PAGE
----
It has been more than a year since the Prime Minister reiterated his commitment to passing legislation to impose a ban on the suffering of circus animals in England and Wales. How long does it take to get something done in Parliament?

I was an MP for more than two decades, so that’s a rhetorical question. I’m well aware that important issues like this one can drag on, but the continued lack of action to help stop the suffering of animals in circuses is indefensible.

Although the vast majority of the British public doesn’t want wild animals used in circuses (a public consultation on the issue found that more than 94 per cent of the public wanted to see a ban implemented and the Prime Minister promised to prohibit the practice by January 2015, no government bill on this issue was introduced during the last parliament.

A private member’s bill, introduced in 2013, was repeatedly blocked in the House of Commons by three MPs, so it needs a government bill to be laid if we are to have any hope of seeing this practice banned.

This colossal waste of time shames Britain, while all around the world, governments have been taking decisive action to stop the abuse of wild animals in circuses. Just last month, Catalonia’s Parliament overwhelmingly voted to ban it. While our own lawmakers dragged their feet, the Netherlands approved a ban that comes into effect later this year, as did Malta and Mexico. Ringling Bros. and Barnum & Bailey Circus, North America’s longest-running circus, has pledged to retire all the elephants it uses by 2018. Even in Iran, a country with precious few animal-welfare laws, 14 states have banned this archaic form of entertainment. Are we really lagging behind Iran?

The writing has long been on the wall. Only two English circuses are still clinging to this antiquated tradition of using wild animals, so implementing a ban would have very little bearing on businesses operating in England and Wales. But it would have a very positive impact on the animals still being exploited.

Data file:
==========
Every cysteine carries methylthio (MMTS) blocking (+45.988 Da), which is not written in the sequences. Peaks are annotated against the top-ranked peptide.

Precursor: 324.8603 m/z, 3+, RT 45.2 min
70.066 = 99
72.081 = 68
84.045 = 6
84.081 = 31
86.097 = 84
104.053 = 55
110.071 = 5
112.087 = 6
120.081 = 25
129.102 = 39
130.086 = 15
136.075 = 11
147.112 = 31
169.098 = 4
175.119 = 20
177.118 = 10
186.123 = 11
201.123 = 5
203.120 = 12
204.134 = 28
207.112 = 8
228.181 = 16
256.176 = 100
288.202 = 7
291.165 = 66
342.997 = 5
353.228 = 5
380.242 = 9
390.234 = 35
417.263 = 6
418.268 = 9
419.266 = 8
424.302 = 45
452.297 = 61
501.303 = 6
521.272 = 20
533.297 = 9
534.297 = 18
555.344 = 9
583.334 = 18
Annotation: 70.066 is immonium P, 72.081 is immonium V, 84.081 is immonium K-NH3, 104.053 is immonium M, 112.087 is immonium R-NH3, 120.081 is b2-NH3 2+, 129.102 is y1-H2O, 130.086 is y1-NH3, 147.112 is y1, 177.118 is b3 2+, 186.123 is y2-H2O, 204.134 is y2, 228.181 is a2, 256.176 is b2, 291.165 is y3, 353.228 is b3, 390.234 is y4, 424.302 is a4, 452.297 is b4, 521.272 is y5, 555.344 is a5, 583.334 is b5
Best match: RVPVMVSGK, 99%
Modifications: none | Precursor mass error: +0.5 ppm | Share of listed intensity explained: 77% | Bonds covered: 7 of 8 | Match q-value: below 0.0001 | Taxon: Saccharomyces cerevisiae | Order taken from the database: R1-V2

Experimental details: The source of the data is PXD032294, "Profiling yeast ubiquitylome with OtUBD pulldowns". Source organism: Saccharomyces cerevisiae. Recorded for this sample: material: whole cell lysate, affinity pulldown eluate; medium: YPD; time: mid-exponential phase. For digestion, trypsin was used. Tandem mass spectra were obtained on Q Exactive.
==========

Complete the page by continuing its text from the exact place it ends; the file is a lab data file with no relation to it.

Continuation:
Every day that this legislation is delayed is another one of misery for the large wild animals, including tigers, being hauled around the country in circus wagons. Existing in cramped cages and denied everything that gives their lives meaning, animals become lethargic and depressed. Their spirits broken, many develop neurotic and abnormal behaviour, such as biting the bars of their cages and constantly pacing. It’s little wonder that such tormented creatures die far short of their natural life spans.

Watching a tiger jump through a fiery hoop may be entertaining to some, but we should all be aware of what it entails for the animal. UK laws require that animals be provided with a good quality of life, but the cruelty inherent in confining big, wild animals, who would roam miles in the wild, to small, cramped spaces and forcing them to engage in unnatural and confusing spectacles makes that impossible in circuses.

Those who agree with me can join PETA’s campaign to urge government to listen to the public and give such animals a chance to live as nature intended.


The Right Honourable Ann Widdecombe was an MP for 23 years and served as Shadow Home Secretary. She is a novelist, documentary maker and newspaper columnist.